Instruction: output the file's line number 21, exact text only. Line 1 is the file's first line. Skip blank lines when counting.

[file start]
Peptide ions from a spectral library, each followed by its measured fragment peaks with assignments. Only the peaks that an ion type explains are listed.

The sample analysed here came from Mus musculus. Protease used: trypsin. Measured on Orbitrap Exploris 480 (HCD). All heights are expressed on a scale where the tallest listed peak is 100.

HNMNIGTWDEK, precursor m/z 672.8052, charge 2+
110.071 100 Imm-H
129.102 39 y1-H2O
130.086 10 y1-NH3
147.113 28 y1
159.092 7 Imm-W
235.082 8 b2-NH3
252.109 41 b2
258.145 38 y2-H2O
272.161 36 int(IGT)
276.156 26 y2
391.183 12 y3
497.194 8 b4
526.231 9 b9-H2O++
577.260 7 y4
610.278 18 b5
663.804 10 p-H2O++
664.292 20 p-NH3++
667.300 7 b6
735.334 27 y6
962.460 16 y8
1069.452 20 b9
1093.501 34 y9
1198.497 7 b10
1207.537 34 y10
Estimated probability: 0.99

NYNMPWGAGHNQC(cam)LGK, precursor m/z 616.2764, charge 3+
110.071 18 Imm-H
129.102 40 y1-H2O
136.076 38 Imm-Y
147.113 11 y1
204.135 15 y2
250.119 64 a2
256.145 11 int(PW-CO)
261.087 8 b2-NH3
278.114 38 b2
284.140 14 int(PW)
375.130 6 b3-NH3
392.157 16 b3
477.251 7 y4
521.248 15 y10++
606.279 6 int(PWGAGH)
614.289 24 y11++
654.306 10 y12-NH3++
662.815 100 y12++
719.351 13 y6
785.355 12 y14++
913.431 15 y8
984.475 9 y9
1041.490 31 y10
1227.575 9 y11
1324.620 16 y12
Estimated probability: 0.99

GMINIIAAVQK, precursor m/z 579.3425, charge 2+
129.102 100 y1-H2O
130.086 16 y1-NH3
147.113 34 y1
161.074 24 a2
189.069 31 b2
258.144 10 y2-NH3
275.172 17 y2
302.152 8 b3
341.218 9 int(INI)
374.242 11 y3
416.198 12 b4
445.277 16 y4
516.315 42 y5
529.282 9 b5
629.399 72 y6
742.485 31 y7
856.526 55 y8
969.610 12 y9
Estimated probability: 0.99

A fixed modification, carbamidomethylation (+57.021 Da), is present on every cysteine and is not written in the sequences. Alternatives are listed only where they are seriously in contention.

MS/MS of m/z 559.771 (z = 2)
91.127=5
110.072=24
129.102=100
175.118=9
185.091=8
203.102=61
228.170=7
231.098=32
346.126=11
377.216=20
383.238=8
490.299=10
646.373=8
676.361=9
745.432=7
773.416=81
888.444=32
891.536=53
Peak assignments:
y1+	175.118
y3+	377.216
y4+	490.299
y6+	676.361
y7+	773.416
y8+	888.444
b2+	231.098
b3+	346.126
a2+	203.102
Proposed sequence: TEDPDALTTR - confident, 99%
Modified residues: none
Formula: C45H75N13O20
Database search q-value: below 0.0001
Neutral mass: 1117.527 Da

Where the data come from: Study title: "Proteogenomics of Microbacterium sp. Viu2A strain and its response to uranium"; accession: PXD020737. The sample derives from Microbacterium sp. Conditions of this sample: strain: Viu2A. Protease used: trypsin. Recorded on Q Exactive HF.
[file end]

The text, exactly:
667.300 7 b6